Job wanted...for one week only

Worker and videographer seek dream job one week at a time while traversing Canada.

Sean Aiken as a veterinary assista
Sean Aiken as a veterinary assistant OneWeekJob.com

Remember the red paper clip guy?

Well, now there are two other guys using the Internet community to find not a house but a dream job.

Instead of reading Po Bronson or a book on metaphorical parachutes, wouldn't it be nice if you could try different jobs on for size--and meet the sorts of people who do those jobs--before you committed?

In exchange for what basically amounts to publicity on the One Week Job Web site, Sean Aiken asks employers to allow him to test drive a job for one week so that he can see if the job is something he's passionate about doing. Meanwhile, Aiken's traveling companion, Ian MacKenzie, chronicles the experience in the form of a video blog.

Ian MacKensie, videography and producer of One Week Job.
Ian MacKenzie, videography and producer of One Week Job. OneWeekJob.com

To be fair, the videos are edited into more complete weekly episodes than rough video blogs.

The two have been traveling around Canada since February, with Aiken testing job after job. Those jobs have included radio DJ, cancer research fund-raiser, brewmaster, veterinary assistant and bungee operator.

All proceeds from the jobs are paid directly to the One: The Campaign to Make Poverty History, with tax receipts available for the employer. So far, after 24 weeks and as many jobs, the team has raised roughly $9,000. Aiken and MacKenzie have been relying on host families or employers, free rides and monetary sponsorship to manage the cost of the project.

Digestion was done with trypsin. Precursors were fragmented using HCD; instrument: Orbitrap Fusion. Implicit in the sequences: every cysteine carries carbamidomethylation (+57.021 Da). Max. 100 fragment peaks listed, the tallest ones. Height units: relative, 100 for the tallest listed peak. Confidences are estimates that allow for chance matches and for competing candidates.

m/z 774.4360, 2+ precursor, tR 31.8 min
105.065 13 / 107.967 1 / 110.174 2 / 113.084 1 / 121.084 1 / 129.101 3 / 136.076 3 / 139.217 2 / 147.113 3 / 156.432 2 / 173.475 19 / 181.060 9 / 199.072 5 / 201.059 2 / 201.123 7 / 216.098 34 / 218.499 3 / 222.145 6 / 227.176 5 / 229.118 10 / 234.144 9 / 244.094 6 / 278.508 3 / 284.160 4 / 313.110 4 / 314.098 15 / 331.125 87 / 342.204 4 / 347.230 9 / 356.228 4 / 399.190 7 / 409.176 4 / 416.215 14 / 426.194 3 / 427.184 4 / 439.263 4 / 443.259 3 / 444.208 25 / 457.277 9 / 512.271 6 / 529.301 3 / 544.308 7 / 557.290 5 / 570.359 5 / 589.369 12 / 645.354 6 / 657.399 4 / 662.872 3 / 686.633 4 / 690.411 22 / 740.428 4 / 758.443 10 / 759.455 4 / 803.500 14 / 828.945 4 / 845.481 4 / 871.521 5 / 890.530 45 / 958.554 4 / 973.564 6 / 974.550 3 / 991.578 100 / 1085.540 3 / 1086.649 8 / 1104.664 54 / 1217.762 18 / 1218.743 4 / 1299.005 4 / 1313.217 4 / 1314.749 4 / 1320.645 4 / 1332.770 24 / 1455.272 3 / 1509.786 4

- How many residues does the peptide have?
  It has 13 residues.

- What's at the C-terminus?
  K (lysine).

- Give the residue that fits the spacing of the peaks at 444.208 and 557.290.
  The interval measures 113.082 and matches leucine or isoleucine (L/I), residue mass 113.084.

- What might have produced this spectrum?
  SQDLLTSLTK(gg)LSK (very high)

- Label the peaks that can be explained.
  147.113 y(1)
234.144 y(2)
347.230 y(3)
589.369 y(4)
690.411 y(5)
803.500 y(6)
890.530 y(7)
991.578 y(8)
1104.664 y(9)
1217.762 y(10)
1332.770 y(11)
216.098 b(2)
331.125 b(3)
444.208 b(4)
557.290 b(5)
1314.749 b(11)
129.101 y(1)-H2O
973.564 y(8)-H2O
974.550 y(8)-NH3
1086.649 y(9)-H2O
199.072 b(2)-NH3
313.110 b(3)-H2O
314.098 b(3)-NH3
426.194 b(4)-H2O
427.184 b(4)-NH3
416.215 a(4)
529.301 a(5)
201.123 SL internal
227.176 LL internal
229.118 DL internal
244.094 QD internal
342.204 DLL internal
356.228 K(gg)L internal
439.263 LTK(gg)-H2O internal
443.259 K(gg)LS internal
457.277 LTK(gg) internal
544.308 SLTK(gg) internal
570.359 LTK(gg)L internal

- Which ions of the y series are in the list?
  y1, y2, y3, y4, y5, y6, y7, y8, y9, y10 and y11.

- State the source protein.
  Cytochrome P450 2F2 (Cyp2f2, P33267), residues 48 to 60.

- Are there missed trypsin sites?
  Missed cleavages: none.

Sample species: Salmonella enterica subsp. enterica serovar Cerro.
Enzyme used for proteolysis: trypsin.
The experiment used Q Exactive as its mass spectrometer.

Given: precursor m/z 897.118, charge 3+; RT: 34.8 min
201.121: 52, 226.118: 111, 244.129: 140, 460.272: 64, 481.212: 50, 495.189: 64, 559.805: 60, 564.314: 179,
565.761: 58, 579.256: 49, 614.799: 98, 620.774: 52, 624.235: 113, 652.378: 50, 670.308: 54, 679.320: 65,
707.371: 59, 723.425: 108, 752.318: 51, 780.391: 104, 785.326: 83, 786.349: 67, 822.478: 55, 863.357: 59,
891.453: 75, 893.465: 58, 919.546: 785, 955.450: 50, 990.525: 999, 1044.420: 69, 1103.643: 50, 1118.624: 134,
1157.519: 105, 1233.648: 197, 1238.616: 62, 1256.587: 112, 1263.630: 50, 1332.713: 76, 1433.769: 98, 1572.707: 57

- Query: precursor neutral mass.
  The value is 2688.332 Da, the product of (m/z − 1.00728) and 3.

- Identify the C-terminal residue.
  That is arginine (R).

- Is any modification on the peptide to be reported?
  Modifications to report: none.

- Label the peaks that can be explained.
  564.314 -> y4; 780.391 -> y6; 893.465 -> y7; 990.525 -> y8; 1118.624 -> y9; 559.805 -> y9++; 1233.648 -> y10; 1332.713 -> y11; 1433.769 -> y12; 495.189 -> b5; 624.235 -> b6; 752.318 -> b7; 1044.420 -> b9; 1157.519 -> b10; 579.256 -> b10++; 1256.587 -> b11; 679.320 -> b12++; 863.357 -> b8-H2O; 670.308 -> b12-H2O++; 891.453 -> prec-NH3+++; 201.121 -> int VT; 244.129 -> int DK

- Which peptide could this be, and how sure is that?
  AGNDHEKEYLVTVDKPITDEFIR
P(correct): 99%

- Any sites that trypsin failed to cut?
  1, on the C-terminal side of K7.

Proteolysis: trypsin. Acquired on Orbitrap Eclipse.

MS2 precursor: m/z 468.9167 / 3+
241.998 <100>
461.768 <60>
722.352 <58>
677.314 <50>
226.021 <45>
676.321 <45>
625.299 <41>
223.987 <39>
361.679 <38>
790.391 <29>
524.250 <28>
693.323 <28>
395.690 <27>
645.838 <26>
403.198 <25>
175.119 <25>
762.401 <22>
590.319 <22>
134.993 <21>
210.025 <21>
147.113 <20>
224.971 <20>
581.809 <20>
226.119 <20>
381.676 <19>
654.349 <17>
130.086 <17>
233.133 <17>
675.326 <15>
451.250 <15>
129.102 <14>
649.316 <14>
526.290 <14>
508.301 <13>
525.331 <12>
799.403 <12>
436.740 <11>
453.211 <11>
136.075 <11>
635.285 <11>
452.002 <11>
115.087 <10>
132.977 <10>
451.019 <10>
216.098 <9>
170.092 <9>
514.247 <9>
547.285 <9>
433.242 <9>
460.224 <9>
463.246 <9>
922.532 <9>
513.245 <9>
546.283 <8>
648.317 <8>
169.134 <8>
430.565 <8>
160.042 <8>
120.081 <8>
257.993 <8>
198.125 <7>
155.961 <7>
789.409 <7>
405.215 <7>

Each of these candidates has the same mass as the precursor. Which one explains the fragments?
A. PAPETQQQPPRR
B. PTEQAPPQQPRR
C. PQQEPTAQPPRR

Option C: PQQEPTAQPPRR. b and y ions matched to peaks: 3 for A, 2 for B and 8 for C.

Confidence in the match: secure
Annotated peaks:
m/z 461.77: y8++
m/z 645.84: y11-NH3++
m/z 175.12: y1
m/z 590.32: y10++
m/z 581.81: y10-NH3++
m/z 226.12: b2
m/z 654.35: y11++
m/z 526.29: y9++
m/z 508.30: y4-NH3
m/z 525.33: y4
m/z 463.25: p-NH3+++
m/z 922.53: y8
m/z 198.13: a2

Elizabeth Godo, sponsorship manager
Elizabeth Godo, sponsorship manager OneWeekJob.com

Since Aiken's experience as a brewmaster in Toronto, he gained the services of a sponsorship manager, Elizabeth Godo, who is now helping find and coordinate the sponsors and funds needed to complete the yearlong project.

Next, Aiken's going to be a reporter at the Toronto International Film Festival for Roots Canada, its clothing sponsor.

About the author

In a software-driven world, it's easy to forget about the nuts and bolts. Whether it's cars, robots, personal gadgetry or industrial machines, Candace Lombardi examines the moving parts that keep our world rotating. A journalist who divides her time between the United States and the United Kingdom, Lombardi has written about technology for the sites of The New York Times, CNET, USA Today, MSN, ZDNet, Silicon.com, and GameSpot. She is a member of the CNET Blog Network and is not a current employee of CNET.

 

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